WATERVILLE – A Waterville High School graduate died Thursday while serving with the Army in the Wardak Province of Afghanistan.

Spc. Wade A. Slack, 21, was with the 707th Ordnance Battalion, out of Fort Lewis, Wash., and specialized in defusing explosives.

Slack attended Waterville High from 2003 to 2007. He is the son of Alan and Rose Slack of Waterville and Mary Slack of Waterville.

Alan Slack, veterinarian at the New England Animal Hospital in Waterville, said Friday that his son “had been oriented for military service since 14” and enlisted while he was a senior in high school for specialized training that required “intelligence and a top-secret security background check.”

“It’s not something every person can qualify for,” Alan Slack said. “He had been in Afghanistan the last 10 months. I saw him at Christmas, talked with him last weekend — he was very happy. I sent him a postcard every day.”

On Friday, Gov. John Baldacci ordered flags lowered to half-staff on the day of Slack’s funeral, the date of which had not been set.

Alan Slack said he and other immediate family members would leave early today to attend a ceremony at Dover Air Force Base in Delaware in the evening.

Wade Slack was promoted last year to specialist with a specialty in explosive ordnance disposal. He completed his basic training at Fort Leonard Wood, Mo., and his advanced individual training at Redstone Arsenal, Ala., and Englin Air Force Base, Fla.

Robert Fletcher of Waterville, a longtime family friend, said Friday that he was amazed by how quickly news of Slack’s death had spread. The result, he said, was that everybody was quickly able to start consoling each other.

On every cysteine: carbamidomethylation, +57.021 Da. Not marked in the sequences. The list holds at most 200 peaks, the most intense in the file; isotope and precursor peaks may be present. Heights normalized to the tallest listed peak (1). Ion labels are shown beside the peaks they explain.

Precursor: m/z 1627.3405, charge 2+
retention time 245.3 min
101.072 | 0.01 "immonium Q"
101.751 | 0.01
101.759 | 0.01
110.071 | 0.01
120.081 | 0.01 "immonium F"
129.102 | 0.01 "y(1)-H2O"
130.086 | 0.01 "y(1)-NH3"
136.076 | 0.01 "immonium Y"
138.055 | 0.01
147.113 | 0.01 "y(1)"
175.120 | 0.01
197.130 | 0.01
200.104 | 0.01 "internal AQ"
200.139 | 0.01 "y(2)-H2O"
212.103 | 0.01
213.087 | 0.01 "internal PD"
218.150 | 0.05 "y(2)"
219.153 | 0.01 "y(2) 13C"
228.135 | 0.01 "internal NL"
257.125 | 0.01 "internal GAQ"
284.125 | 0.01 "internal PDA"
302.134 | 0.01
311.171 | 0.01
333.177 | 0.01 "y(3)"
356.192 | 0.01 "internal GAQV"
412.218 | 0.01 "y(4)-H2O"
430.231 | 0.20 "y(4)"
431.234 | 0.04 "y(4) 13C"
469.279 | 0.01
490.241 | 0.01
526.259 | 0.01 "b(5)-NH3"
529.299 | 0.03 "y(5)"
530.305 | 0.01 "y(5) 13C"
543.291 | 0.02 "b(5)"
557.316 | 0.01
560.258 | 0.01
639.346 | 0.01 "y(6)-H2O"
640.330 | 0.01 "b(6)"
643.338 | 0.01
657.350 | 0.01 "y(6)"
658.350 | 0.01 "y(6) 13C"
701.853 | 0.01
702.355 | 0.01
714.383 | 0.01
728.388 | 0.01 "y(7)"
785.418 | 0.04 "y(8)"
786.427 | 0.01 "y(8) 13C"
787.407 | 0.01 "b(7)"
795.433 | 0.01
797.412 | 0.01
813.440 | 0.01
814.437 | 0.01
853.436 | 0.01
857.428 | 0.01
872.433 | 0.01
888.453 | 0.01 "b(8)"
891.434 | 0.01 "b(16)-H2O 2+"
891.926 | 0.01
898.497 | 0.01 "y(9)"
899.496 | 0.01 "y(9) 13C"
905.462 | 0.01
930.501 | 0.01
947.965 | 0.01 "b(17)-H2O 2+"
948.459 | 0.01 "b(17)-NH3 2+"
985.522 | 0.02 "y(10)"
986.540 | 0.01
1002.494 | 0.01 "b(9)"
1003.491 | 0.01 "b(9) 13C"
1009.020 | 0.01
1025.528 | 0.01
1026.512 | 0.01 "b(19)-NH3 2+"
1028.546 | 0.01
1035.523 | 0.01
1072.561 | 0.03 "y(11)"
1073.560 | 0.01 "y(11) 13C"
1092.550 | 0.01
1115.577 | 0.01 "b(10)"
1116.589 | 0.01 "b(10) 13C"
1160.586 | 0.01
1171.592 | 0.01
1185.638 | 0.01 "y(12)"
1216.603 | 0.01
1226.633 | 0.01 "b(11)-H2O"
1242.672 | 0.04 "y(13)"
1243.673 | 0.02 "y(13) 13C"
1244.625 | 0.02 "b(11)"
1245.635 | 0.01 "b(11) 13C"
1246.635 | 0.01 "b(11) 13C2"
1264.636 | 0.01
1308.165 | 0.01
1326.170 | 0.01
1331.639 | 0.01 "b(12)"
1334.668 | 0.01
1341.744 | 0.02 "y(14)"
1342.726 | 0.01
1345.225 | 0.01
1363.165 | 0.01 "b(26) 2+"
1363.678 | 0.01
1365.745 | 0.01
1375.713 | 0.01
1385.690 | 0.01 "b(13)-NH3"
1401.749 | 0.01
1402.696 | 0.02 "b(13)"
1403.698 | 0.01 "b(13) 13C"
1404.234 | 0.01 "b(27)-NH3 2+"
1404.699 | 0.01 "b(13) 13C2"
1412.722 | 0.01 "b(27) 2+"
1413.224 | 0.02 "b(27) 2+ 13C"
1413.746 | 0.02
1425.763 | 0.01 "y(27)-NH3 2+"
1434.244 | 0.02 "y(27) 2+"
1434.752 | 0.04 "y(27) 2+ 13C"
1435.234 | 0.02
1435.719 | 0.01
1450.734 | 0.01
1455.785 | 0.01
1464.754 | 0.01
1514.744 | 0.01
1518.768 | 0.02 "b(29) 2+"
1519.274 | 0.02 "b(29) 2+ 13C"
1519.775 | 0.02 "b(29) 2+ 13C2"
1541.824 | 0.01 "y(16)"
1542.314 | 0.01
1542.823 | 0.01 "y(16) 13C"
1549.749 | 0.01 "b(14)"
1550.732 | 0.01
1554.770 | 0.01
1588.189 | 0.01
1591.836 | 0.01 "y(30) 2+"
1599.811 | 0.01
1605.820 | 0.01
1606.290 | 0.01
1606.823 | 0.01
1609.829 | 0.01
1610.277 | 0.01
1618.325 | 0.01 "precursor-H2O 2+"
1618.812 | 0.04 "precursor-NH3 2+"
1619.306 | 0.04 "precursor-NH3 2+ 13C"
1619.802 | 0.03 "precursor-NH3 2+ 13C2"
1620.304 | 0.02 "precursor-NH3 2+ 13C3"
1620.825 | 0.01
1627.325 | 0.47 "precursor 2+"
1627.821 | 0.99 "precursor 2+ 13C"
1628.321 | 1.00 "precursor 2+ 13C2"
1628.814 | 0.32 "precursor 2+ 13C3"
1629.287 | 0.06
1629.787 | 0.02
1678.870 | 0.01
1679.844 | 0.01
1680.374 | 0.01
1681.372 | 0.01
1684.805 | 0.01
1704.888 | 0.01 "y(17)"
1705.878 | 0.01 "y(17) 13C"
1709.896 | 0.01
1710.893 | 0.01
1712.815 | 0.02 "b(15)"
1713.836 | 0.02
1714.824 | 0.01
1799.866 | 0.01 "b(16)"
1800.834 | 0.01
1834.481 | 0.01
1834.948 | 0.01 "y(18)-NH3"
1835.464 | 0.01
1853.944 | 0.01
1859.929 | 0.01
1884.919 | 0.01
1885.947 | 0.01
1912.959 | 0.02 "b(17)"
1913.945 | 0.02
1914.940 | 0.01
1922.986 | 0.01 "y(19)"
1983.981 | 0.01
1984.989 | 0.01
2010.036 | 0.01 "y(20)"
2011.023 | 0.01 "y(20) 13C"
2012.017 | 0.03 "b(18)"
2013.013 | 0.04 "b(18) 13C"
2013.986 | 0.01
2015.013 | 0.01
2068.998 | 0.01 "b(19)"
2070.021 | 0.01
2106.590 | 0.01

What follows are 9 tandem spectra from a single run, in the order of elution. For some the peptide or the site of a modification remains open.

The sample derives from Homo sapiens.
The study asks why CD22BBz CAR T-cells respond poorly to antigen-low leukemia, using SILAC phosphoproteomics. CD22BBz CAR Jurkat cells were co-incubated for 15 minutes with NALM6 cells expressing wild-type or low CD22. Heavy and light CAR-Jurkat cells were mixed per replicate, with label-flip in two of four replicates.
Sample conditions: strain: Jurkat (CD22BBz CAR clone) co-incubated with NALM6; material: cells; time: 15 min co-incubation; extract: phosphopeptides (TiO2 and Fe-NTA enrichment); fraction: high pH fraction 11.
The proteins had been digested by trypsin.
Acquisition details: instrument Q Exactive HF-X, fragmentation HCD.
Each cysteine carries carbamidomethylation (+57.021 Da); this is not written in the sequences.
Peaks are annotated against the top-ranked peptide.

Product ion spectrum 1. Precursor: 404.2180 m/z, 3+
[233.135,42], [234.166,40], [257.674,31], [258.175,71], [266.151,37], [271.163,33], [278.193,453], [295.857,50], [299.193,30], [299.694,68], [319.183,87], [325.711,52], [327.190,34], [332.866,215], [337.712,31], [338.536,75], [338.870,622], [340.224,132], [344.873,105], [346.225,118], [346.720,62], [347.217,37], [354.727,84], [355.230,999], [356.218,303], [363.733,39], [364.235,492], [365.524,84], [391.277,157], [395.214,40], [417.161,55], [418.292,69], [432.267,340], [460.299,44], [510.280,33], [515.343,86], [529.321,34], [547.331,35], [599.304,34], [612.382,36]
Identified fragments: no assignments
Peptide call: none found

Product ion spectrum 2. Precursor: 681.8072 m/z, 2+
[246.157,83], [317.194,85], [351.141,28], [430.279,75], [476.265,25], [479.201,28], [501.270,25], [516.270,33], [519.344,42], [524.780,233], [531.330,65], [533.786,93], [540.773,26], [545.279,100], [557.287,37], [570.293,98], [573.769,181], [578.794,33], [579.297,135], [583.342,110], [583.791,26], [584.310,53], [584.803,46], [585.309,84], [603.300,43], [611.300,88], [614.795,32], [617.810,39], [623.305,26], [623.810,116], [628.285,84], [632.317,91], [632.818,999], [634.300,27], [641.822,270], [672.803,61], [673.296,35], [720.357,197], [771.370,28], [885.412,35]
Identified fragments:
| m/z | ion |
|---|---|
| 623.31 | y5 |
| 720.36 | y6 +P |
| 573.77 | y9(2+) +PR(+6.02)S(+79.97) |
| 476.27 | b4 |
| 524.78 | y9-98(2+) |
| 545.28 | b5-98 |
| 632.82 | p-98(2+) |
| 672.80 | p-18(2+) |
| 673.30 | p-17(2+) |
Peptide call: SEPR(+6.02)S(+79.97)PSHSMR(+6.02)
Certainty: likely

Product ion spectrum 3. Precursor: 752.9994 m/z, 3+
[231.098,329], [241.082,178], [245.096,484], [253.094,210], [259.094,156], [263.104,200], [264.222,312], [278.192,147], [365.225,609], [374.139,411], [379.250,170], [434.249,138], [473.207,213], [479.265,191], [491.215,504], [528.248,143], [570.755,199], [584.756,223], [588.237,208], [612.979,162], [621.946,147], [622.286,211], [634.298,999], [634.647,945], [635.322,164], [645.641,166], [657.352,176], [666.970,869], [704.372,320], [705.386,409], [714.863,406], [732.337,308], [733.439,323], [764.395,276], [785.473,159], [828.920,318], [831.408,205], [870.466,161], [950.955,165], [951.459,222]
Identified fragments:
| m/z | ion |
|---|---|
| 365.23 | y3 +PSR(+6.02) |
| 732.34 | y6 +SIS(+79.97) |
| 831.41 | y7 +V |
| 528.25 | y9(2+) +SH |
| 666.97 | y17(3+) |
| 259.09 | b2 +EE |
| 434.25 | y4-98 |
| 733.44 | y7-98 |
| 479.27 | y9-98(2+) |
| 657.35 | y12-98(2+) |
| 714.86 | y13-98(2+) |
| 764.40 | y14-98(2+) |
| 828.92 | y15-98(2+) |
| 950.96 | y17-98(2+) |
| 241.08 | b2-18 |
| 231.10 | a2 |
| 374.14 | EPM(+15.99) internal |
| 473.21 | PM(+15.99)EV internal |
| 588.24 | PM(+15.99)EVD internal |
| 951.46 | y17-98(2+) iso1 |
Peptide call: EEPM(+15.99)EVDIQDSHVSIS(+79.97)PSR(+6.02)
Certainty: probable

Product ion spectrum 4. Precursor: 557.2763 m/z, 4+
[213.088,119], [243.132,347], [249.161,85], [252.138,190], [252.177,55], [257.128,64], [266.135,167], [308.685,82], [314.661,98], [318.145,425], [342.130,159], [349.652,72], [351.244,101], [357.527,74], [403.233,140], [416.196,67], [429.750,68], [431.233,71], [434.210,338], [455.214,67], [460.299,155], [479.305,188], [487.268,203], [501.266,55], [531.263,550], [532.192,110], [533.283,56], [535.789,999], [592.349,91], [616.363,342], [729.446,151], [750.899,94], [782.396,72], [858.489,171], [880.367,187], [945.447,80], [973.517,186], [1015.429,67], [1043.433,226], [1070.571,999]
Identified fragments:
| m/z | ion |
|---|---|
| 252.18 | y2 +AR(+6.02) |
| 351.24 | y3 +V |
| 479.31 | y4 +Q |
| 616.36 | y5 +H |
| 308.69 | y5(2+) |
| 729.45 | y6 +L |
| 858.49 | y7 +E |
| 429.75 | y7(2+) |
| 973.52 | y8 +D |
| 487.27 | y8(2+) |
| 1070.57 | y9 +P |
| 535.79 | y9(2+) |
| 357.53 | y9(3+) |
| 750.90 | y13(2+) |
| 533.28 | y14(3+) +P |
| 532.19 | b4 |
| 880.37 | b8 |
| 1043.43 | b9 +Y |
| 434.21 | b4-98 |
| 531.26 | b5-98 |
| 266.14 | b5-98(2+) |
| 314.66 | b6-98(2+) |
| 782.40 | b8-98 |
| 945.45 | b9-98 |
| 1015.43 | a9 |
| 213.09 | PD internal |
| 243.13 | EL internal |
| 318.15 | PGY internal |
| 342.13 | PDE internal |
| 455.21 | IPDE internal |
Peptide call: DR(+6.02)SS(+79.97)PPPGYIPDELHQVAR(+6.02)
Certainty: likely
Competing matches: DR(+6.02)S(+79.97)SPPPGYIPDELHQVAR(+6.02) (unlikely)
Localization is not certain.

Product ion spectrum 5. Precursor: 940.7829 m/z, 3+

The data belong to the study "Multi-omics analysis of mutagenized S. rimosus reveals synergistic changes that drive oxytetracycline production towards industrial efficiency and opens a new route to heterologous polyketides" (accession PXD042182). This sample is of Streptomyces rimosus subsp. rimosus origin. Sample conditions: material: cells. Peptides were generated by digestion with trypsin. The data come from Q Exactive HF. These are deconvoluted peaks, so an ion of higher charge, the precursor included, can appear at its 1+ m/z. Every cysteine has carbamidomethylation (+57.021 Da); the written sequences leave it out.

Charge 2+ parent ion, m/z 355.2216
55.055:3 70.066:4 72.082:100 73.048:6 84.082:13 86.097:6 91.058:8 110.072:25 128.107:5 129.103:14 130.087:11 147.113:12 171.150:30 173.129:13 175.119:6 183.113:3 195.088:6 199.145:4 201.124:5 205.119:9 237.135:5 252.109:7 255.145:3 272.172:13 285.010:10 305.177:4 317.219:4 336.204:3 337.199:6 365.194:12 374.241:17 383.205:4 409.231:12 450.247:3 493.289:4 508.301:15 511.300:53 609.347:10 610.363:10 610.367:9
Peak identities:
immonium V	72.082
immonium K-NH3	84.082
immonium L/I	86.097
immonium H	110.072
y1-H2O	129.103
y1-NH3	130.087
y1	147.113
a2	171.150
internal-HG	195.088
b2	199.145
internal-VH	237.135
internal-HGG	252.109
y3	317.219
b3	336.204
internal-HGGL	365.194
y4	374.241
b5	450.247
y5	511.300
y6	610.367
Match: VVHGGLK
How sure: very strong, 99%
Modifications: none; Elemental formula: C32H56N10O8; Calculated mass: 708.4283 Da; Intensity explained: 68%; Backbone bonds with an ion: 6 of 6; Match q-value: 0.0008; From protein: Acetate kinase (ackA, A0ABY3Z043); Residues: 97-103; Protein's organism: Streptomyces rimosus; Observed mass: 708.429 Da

“People got together really quickly,” Fletcher said. “He was loved by many and liked by everyone.”

Carole Dodge, assistant principal at the high school, recalled Slack as an honor student who was passionate and caring, who knew by high school that he wanted to serve in the military. Dodge said she had Slack as a student when she taught music at the junior high school.

“He died doing exactly what he wanted to do,” Dodge said. “He was a great young man. He was focused and knew what he wanted in life.”

At The Last Unicorn, where Slack worked on and off as a cook from 2005 to 2007, employees hugged and comforted each other on Friday.

Michelle Cyr, owner of The Last Unicorn, said Slack’s brothers and sisters have also worked at the restaurant — and some still do. Slack, she said, was a “fine young man” who was an example to his siblings.

“He was the sweetest, kindest — and brave,” Cyr said. “It’s so tragic. Anybody who knew him, they loved him.”

And as a specialist who disarmed explosives, “he saved so many lives,” Cyr said.

Jason Ladd, a dishwasher at the restaurant, said he and Slack had been friends since Slack was 10. Ladd, who was seven years older, said he’ll remember Slack as a supportive friend who gave good advice and enjoyed video games, movies and shooting.

Every time Slack came home on leave from the Army, he would take time to visit as many friends and family members as possible, Ladd said. “His family was the world to him.”

According to Slack’s MySpace page, which prominently features a background image of Batman from the movie “The Dark Knight,” he liked “a lot of stuff,” but “mostly my family, which includes my friends because if (you’re) in the same business that I am, then you would understand that your friends are family.”

In a statement, Baldacci said Friday that he had spoken with Slack’s parents.

“We can never take for granted the service of our men and women in uniform,” Baldacci said. “They are the best among us and sacrifice for their country and their communities. All of Maine mourns his passing.”

U.S. Rep. Mike Michaud said in a statement that Maine “has a long tradition of coming together during a crisis, and I know the entire Waterville community and all Mainers will join me in assisting Wade’s family with whatever they need during this difficult time.”

U.S. Sen. Olympia Snowe said in a statement that Slack “tragically gave his life defending our nation with limitless courage” and that “we owe him a debt of immeasurable gratitude that we can never repay, and must never forget.”

Scott Monroe — 861-9253

[email protected]